What we learned this week

The European Space Agency reports that new records have been set for ice loss from Greenland and Antarctica.

An unseasonal heatwave has baked large parts of Asia this week, with temperatures reaching as high as 45 degrees Celsius in India, Thailand and Myanmar. Schools closed in many places and the Thai government warned people to stay indoors, as underlying global warming combines with an El Nino year.

Extinction Rebellion rallied some 50,000 people to London this weekend, including myself, for their latest demonstration. This one has been lawful and based around alliance-building rather than civil disobedience. If the government fails to respond to demands to stop supporting fossil fuel exploration, direct action will resume.

“Last year saw 138 conscientious protectors in the UK behind bars” writes Just Stop Oil protestor Marcus Decker, who has just received a two year and seven month sentence for his actions. “Prison does, however, seem like a small sacrifice compared to the suffering which we are inflicting on millions. What’s freedom in a dying world?”

Andreas Malm’s How to Blow up a Pipeline is one of the most contentious climate books ever released, though it’s more nuanced and academic than critics might assume (see my review). Malm’s arguments for environmental sabotage are now being explored though fiction in the movie version of How to Blow Up a Pipeline. Here’s the trailer:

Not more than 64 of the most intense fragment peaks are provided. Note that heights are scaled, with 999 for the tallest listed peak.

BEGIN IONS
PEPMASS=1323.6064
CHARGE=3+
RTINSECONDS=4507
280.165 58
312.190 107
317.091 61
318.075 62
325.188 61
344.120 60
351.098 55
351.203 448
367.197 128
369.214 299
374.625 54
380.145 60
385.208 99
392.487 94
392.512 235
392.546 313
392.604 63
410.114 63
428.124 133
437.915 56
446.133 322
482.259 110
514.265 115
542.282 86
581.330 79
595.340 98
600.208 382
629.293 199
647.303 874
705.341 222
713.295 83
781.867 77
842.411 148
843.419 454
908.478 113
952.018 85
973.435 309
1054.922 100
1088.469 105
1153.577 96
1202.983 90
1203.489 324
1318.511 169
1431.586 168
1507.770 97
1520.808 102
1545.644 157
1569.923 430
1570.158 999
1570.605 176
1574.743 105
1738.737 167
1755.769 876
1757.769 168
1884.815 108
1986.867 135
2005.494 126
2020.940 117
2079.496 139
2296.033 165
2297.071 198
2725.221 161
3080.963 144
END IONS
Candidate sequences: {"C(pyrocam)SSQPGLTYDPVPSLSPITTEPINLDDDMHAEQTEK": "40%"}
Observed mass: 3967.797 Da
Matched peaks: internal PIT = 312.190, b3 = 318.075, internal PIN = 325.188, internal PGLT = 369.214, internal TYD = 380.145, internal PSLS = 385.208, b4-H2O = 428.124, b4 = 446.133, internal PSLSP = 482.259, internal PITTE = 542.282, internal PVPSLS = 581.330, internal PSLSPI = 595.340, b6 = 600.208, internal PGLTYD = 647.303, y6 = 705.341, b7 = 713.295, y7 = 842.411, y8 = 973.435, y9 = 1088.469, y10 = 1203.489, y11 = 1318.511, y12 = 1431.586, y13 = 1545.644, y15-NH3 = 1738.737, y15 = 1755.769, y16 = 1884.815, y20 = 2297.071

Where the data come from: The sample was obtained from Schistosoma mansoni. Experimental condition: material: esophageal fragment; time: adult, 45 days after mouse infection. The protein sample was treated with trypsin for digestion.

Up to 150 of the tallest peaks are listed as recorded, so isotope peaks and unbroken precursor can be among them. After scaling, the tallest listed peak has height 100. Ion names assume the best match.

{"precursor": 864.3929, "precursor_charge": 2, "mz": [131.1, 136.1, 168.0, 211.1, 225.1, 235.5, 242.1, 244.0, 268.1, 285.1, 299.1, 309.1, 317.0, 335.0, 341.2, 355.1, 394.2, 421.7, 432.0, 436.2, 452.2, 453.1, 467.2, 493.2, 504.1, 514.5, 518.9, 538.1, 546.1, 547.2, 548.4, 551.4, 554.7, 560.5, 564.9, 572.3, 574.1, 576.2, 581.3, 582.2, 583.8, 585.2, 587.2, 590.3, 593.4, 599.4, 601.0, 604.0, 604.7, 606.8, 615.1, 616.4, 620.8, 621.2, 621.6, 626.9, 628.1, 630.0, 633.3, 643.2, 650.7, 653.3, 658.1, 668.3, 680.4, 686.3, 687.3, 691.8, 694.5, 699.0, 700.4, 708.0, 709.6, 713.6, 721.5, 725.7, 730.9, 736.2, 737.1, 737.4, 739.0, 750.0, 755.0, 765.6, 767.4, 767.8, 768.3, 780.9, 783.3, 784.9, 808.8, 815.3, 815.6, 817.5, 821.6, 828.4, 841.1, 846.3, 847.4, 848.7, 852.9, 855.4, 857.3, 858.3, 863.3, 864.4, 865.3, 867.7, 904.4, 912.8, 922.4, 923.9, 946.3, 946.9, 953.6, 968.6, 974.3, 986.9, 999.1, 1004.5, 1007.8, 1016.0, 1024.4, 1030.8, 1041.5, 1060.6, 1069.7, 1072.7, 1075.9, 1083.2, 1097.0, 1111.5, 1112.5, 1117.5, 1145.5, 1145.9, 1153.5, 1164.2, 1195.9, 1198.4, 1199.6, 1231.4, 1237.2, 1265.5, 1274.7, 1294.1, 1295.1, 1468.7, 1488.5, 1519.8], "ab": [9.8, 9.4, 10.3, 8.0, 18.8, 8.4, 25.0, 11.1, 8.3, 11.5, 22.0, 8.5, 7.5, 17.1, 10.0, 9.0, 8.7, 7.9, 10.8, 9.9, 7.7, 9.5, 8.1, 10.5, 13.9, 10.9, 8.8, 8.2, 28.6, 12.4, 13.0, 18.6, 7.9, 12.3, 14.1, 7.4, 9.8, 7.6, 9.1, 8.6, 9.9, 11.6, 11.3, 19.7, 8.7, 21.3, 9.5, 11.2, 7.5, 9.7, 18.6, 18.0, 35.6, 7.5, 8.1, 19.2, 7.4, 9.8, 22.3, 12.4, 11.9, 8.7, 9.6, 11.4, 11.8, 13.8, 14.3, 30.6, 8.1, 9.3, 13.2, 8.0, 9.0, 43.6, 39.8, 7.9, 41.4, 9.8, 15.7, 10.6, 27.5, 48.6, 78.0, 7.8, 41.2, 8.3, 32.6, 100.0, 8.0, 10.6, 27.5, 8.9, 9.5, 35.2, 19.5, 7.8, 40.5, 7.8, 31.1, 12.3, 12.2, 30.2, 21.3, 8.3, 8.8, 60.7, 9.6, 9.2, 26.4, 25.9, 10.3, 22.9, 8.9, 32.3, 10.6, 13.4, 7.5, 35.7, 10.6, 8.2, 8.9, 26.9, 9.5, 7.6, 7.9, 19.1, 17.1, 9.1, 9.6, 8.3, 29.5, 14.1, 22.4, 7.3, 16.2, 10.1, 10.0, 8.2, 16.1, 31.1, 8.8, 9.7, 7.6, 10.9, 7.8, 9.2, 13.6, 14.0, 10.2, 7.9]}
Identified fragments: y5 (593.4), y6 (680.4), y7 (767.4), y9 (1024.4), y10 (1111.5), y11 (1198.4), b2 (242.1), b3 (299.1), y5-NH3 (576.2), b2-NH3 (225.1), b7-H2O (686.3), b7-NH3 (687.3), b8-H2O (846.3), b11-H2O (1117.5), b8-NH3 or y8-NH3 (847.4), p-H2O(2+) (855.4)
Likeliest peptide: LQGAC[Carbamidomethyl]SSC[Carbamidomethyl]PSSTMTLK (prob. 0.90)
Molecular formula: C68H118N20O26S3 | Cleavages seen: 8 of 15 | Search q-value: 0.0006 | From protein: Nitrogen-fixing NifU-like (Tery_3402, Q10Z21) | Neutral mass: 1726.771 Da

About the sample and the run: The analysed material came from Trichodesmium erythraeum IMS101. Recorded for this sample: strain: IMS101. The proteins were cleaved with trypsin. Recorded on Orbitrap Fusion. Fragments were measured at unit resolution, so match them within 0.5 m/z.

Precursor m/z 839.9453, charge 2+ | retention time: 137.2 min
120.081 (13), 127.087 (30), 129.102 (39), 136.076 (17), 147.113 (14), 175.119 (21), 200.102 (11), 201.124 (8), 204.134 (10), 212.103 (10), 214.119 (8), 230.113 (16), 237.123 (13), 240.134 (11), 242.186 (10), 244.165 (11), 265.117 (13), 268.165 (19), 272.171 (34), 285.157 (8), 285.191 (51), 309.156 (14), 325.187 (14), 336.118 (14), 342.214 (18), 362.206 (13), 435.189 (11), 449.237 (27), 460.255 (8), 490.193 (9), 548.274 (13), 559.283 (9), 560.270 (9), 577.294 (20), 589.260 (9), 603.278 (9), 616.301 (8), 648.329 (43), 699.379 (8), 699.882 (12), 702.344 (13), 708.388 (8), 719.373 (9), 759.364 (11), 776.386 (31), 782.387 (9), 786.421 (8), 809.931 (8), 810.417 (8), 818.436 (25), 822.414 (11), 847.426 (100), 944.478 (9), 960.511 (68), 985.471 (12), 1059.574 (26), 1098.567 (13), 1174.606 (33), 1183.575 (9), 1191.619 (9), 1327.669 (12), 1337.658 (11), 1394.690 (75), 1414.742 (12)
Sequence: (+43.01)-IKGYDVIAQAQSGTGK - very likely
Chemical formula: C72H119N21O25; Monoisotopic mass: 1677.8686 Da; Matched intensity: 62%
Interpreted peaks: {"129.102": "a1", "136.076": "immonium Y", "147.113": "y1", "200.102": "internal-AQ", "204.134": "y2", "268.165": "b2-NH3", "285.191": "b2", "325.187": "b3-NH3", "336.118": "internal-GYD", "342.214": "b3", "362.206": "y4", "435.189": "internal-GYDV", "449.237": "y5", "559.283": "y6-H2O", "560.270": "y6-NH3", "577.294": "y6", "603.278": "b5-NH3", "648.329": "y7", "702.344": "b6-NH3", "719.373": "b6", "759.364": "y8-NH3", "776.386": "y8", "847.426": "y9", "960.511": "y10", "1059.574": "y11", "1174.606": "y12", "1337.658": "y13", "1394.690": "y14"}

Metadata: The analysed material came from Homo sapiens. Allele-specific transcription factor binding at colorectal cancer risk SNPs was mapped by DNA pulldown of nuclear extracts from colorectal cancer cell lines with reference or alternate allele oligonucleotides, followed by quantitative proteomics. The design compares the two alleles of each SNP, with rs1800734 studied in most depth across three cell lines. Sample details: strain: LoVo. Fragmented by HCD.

Highlights from this week

The Tragedy of Madagascar, by Nathaniel Adams

The year I was born, GDP per capita in Madagascar stood at $517, making it one of the worlds poorest countries. Forty years later in 2021, the World Bank records GDP per capita at $501. So little has changed for so many Malagasy people. By some measures progress has gone backwards. And yet, “we have…

The forgotten mother of climate science

I’m not the only journalist in my household. My wife Louise Parry has been working on The Climate Question for BBC World Service recently, and she produced last week’s episode of the programme, titled How did we discover climate change? I will let her tell you about it and why you should listen to the…

The countries saying no to new oil and gas

Over the last couple of years the campaign group Just Stop Oil have risen to notoriety. Their tactics are controversial and sometimes absurd, but their single demand is hard to argue with: stop all new oil and gas. If you accept even the basics of climate change, then the most obvious thing to do is…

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